On December 20, 2016, the Internet site Big Think wrote about Swedish billionaire László Szombatfalvy’s launch of an “international competition in order to find a better system for world governance.” To explain the reasons behind the competition, a letter published on the foundation’s website states that “The greatest threats we face today transcend national boundaries; they therefore need to be addressed jointly by all countries based on an increased realization of our mutual dependence.”
And if one might ponder why Mr. Szombatfalvy did not approach the UN for this sort of undertaking, as that should be the default entity for carrying out global transformations, the fund’s website reflects the billionaire’s view of the UN. According to the site, “Our current international system – including but not limited to the United Nations – was set up in another era following the Second World War. It is no longer fit for purpose to deal with 21st century risks that can affect people anywhere in the world. We urgently need fresh new thinking in order to address the scale and gravity of today’s global challenges, which have outgrown the present system’s ability to handle them.”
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Indeed they have. Less than a week ago, Stephen O’Brien, the United Nations Coordinator for Humanitarian Affairs and Emergency Relief, stated that “more than 20 million people across four countries face starvation and famine. Without collective and coordinated global efforts, people will simply starve to death. Many more will suffer and die from disease.” Mr. O’Brien also said that “$4.4bn was needed by July to avert disaster.”O’Brien has been in office for nearly two years now. Where has he been for the past two years? Where has the UN been? Starvation of twenty million people, nearly 1.4M of whom are children, does not happen overnight. Why has the UN not alerted the world that this was unfolding? All of a sudden, harrowing images of emaciated little children are taking over the newsfeeds. Could the warning not be sounded earlier?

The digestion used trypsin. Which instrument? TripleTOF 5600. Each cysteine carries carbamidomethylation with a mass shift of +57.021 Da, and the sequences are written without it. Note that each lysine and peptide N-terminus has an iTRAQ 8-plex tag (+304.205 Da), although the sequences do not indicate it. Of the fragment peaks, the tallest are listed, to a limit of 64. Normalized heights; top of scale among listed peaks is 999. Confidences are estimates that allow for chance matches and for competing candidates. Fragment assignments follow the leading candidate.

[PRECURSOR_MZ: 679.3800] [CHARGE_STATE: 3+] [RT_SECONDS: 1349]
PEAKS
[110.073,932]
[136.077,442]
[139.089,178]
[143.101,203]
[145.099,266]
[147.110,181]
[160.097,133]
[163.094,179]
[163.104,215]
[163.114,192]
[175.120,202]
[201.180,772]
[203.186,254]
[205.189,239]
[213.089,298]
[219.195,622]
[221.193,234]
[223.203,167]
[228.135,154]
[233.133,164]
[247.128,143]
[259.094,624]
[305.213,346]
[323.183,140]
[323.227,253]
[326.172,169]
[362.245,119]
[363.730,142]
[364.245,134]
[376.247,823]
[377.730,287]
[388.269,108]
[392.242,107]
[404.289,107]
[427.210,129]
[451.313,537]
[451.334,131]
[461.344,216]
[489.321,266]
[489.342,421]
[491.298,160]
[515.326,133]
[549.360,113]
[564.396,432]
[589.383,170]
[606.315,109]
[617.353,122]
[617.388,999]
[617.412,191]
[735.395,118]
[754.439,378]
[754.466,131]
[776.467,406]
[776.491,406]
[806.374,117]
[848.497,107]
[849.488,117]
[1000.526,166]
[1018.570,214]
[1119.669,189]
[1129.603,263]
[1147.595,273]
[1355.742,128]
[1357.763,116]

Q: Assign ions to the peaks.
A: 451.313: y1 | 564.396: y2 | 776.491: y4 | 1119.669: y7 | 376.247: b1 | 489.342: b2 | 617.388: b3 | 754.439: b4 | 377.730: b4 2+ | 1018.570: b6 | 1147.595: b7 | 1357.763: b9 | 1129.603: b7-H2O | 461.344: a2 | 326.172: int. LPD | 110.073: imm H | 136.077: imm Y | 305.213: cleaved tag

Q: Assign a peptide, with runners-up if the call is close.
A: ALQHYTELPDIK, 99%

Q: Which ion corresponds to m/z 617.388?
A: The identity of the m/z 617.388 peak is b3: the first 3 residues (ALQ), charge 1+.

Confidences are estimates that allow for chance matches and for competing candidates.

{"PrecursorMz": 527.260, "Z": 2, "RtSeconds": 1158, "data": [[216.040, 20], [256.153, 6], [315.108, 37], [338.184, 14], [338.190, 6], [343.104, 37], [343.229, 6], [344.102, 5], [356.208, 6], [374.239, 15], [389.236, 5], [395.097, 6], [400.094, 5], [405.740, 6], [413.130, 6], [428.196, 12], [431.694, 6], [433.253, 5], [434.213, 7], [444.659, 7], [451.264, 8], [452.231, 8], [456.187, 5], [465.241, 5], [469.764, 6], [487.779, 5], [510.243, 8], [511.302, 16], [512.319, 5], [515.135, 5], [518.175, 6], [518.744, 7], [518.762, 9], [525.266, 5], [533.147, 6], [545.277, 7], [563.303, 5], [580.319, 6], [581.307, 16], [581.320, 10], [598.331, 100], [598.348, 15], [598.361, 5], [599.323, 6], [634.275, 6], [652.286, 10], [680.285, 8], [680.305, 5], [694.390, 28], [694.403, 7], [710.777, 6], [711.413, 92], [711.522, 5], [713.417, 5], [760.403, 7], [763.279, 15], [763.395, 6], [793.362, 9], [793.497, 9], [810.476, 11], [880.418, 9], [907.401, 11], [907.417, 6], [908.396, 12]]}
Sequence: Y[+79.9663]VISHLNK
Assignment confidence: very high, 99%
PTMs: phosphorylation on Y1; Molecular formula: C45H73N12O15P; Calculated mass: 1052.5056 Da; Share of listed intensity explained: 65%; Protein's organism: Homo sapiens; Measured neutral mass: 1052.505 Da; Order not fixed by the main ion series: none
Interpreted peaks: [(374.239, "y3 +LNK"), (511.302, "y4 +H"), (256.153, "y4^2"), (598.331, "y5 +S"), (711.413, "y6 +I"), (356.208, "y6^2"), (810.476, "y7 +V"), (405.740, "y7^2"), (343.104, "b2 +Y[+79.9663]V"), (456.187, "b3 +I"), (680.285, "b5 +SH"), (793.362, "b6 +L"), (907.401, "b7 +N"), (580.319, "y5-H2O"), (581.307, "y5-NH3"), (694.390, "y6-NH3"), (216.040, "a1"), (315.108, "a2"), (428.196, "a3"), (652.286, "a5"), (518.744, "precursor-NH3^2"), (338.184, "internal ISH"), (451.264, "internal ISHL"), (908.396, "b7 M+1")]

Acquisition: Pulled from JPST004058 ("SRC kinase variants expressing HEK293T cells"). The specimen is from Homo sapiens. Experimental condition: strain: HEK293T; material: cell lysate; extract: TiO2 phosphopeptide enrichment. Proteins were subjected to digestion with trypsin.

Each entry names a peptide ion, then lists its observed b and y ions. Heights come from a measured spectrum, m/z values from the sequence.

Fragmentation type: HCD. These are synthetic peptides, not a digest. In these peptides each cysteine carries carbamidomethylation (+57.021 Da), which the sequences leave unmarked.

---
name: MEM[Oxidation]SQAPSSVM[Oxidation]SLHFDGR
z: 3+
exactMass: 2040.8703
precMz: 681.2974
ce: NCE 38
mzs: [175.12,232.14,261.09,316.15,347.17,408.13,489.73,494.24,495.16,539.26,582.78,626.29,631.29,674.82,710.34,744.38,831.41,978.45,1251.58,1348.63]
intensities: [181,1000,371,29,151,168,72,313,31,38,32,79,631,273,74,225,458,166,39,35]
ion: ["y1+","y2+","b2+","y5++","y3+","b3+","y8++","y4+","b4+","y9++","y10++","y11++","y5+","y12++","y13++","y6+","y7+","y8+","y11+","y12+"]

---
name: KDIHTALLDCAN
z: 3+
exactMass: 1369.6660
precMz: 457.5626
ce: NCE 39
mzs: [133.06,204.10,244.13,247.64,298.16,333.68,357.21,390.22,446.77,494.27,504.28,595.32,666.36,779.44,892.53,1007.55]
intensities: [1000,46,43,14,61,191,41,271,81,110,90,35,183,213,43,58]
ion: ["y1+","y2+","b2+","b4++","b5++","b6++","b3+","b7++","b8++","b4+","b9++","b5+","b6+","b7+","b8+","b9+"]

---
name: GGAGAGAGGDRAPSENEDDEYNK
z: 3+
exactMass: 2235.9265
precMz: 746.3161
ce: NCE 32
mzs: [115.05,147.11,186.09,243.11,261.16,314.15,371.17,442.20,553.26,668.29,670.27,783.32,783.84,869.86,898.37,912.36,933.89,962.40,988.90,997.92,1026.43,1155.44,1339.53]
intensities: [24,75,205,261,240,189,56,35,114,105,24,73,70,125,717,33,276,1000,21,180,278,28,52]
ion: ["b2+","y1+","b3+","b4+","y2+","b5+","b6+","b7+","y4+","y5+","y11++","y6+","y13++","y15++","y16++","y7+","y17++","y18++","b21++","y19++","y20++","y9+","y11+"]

As Mr. Szombatfalvy noted on his site, the UN is a defunct, irrelevant entity. It is rotten to the core. The sole interests of the politicians and diplomats who serve in it are their paychecks and promoting their careers. The billions of dollars the organization already gets could have cured the world’s problems several times over. They could have shipped a few million of the 1.3 billion tons of excess food trashed each year and solved this crisis, but they have no interest in doing so. Starving children bring in donations. Feeding them would dry up the flow of money and kill this cash cow.
To understand just how warped the perception of the UN is concerning its task, consider this piece of information concerning the United Nations Children’s Fund (UNICEF). On its Frequently Asked Questions page, UNICEF USA refutes the “vicious” and unsubstantiated rumor that Caryl M. Stern, President and CEO of the U.S. Fund for UNICEF, “earns more than $1 million.” In truth, the organization proclaims, Mrs. Stern “earns $521,820.” Indeed, a CEO who is a role model of austerity.
In Search of Viable Governance
To “find a better system for world governance,” as Mr. Szombatfalvy put it, we need to start at the root cause of all the problems. In 1964, Nobel Prize laureate in physics Dennis Gabor wrote, “Till now man has been up against Nature; from now on he will be up against his own nature.” More than fifty years later, we are still reluctant to accept the truth in these simple words.
In fact, we have been told since Biblical times that “The inclination of a man’s heart is evil from his youth” (Gen 8:21), but until recently, when we began to talk about the narcissism epidemic engulfing the Western world, we obstinately tried to circumvent the problem rather than solve it.
Over the eons, humanity has tried every conceivable means of governance—from slavery to feudalism to capitalism to liberalism, to fascism, Nazism, communism and every other ism in between. But if you look in the annals of history, you will find that we have been swaying from one brutality to the next. More than anything, our history is one long bloodbath. We have not found a single means of governance that is both sustainable and guarantees the well-being of all human beings. And the reason we have not found it is that we are narcissistic and selfish to the core.
You Cannot Know Unless You Try